The Damage Might Be Permanent
French economist Thomas Piketty’s controversial 2013 bestseller, Capital in the Twenty-First Century, reduces the facts, figures, metrics, and statistics to a simple conclusion that explains why the wealth and income gap will keep widening: The rate of return on capital is greater than the rate of economic growth, globally.
That means the rate of return on capital and assets, especially financial assets, will grow faster than economic opportunities that help the poor and middle class.
So, what do policy-makers and the disadvantaged have to do? A lot.
The only way to upend this geopolitical and economic travesty is first to break up all the world’s big banks into much smaller players that will be more willing to serve all borrowers.
Breaking up big banks upends the argument that central banks are needed to bail them out when they implode, which is the only reason central banks really exist today.
Second, because they would no longer be needed, central banks should be shut down.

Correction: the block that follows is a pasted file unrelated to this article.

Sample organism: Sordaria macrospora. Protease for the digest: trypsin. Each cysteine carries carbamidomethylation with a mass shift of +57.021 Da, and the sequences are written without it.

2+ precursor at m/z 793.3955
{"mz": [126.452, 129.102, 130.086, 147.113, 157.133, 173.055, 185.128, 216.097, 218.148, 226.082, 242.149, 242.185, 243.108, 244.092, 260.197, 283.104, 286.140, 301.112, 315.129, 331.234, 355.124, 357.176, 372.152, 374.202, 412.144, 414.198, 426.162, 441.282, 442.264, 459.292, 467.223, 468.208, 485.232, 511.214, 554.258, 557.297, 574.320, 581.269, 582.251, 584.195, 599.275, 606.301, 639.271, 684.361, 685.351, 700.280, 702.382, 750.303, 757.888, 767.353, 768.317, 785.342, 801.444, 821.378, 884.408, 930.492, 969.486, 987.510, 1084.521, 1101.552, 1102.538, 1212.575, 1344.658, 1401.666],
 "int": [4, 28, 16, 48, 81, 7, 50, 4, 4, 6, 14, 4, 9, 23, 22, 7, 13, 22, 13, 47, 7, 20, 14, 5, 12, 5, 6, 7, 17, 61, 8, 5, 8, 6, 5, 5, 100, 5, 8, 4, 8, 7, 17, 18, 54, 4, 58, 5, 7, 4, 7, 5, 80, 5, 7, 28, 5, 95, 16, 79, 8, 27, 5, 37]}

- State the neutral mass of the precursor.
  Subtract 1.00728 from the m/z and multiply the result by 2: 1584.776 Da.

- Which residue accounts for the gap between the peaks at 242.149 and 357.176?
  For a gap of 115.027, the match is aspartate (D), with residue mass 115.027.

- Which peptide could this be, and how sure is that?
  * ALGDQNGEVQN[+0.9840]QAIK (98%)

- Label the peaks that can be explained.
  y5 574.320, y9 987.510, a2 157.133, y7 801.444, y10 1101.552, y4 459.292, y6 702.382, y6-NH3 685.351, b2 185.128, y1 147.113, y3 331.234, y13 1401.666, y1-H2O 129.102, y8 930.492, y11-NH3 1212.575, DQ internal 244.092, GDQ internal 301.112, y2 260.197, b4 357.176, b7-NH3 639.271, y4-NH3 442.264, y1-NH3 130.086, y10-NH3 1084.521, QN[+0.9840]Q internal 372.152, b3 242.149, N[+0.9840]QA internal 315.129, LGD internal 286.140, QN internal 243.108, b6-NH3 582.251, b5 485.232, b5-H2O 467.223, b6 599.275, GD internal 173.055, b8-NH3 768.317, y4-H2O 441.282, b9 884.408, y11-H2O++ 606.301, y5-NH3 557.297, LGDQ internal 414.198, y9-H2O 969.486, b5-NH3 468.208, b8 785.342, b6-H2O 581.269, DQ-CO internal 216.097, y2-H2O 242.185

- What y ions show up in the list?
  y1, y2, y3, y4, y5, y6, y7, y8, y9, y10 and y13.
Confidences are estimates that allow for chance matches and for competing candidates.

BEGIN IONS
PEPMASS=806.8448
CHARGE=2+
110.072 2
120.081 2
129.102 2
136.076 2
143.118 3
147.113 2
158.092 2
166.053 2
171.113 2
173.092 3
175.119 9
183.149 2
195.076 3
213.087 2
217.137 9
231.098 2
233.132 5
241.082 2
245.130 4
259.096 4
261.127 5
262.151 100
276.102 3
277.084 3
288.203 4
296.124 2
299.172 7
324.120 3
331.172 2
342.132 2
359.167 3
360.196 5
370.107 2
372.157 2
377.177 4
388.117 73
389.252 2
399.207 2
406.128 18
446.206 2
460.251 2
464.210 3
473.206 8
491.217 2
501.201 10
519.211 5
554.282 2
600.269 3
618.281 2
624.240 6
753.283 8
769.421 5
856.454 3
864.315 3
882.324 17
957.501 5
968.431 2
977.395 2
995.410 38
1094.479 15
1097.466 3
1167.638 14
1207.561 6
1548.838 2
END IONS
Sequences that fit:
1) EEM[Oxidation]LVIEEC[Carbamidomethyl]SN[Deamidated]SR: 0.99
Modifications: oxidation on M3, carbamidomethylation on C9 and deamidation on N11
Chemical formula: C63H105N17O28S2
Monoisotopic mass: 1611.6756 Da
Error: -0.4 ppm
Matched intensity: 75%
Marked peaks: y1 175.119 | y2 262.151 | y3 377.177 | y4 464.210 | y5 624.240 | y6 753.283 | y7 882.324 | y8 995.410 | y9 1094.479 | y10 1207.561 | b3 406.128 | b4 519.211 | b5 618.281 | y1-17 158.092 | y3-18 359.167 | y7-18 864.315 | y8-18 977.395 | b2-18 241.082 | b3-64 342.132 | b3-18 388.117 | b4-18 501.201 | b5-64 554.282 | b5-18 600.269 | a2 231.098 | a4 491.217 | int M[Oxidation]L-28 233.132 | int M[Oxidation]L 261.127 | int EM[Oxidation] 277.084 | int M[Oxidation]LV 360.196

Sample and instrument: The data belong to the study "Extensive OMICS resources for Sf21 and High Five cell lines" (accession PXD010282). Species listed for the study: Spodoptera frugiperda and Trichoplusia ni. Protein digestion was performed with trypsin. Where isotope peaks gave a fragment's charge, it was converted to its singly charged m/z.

Third, policy-makers, meaning governments, should readdress their priorities to create more opportunities for more people to work and advance themselves.
I’m not talking about redistribution. I’m talking about simplifying the tax code to eliminate egregious shelters and to spread the tax burden appropriately among corporations, extraordinarily high earners, and the general population, eliminating provisions that discourage wasteful, unproductive financial intermediation and breaking down barriers to short- and long-term investment and entrepreneurship.
We will need fiscal policies designed to reduce government debt and automatically expand and contract the money supply and credit extension to levels appropriate to the rate of economic growth.
We need smaller, more effective regulatory regimes that don’t overburden businesses with inappropriate, over-the-top rules and regulations, but establish black-and-white rules along with fines and jail sentences for rule breakers, including corporate officers and managers.
That’s a lot to expect. I’m not holding my breath for any of it.
In the meantime, everyone who isn’t part of the entitled, fortunate, or criminal class of “haves” has to learn how to make what they can, save as much as possible, and learn how to play the markets, specifically the stock market.
The stock market is the have-nots’ only real way, other than by successful entrepreneurship, of creating enough wealth to live a decent to good life and be able to retire in comfort.